The Where operator is used to filter elements into a sequence.
Where operator has two prototypes we will cover.
public static IEnumerable<T> Where<T>(this IEnumerable<T> source, Func<T, bool> predicate);
This prototype of Where takes an input source sequence and a predicate method delegate.
It returns an object that, when enumerated, enumerates through the input source sequence yielding elements for which the predicate method delegate returns true.
This is an extension method, we call the Where operator using the instance method syntax.
When calling Where, you pass a delegate to a predicate method.
Your predicate method must accept a type T as input, where T is the type of elements contained in the input sequence, and return a bool.
Where operator will call your predicate method for each element in the input sequence and pass it the element.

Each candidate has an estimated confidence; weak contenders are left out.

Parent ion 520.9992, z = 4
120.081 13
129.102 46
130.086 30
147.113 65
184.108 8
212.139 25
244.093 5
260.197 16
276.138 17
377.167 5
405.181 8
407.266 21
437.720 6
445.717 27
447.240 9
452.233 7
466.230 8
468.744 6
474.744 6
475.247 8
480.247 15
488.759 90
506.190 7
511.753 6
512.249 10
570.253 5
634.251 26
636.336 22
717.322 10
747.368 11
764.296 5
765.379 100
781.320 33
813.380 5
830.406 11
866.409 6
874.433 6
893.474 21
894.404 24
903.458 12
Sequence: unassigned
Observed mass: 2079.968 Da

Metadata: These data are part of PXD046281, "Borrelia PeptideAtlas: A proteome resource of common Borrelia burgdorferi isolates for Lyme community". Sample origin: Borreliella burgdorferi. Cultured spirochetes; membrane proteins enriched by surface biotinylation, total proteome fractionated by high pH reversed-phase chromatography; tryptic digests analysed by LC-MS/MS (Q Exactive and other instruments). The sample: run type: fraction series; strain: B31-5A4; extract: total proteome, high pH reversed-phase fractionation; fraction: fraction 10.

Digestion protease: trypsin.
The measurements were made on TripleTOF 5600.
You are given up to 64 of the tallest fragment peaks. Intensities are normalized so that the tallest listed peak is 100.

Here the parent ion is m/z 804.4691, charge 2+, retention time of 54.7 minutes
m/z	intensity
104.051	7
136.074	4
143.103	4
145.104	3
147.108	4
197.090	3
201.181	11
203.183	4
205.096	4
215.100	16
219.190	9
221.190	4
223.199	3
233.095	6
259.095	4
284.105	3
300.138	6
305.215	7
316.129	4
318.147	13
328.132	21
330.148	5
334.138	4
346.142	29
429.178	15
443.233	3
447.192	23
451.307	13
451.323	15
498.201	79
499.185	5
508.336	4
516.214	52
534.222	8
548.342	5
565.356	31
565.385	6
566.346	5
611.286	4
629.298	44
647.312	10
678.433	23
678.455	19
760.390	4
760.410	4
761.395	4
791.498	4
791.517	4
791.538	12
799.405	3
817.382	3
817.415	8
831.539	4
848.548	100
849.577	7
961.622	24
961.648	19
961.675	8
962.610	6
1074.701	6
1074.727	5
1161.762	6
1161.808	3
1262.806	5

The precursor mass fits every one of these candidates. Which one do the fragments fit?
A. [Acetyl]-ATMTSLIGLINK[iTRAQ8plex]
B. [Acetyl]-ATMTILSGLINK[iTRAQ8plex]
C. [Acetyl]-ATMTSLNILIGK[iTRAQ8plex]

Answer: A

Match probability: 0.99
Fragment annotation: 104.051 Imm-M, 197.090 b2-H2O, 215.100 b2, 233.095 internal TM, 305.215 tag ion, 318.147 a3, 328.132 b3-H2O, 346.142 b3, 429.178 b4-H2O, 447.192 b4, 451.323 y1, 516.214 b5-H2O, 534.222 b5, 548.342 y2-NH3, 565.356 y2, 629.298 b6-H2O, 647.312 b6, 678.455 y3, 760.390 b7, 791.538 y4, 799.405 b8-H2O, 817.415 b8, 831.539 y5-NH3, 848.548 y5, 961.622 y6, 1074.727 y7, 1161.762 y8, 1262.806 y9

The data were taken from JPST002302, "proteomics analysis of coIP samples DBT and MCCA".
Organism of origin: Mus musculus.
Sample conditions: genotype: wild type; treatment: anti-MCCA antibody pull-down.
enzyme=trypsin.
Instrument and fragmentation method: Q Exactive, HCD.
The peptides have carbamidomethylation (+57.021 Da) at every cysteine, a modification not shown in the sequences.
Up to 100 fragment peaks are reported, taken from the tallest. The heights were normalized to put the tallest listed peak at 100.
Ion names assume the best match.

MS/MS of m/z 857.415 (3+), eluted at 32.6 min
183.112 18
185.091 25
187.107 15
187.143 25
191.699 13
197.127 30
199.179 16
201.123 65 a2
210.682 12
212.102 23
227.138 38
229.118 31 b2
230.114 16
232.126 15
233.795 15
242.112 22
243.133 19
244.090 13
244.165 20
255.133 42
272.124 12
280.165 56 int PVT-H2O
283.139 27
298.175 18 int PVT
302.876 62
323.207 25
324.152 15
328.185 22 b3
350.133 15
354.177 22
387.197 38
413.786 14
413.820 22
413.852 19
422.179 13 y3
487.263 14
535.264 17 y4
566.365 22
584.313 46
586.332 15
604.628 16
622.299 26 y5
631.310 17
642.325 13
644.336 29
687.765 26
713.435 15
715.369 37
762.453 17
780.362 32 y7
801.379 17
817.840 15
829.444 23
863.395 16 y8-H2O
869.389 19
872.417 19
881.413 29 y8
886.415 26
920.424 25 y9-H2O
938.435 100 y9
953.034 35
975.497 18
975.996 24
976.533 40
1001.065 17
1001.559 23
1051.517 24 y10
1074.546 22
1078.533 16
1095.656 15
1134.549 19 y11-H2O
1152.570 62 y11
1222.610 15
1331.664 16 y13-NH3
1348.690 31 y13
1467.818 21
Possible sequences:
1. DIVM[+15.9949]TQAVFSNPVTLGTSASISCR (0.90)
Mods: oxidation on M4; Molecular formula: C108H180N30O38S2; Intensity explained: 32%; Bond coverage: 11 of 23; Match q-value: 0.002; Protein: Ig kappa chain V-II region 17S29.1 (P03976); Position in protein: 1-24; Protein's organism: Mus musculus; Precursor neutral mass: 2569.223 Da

If your predicate method returns true, Where will yield that element into Where's output sequence.
If your predicate method returns false, it will not.
public static IEnumerable<T> Where<T>(this IEnumerable<T> source, Func<T, int, bool> predicate);
The second Where prototype specifies that your predicate method delegate receives an additional integer input argument.
That argument will be the index number for the element from the input sequence.
The index is zero-based, so the index passed for the first element will be zero.
The last element will be passed the total number of elements minus one.
ArgumentNullException is thrown if any of the arguments are null.
The following code is an example of calling the first prototype.
In this example, we are returning only those elements that start with the string "J".
We are passing our predicate method using a lambda expression.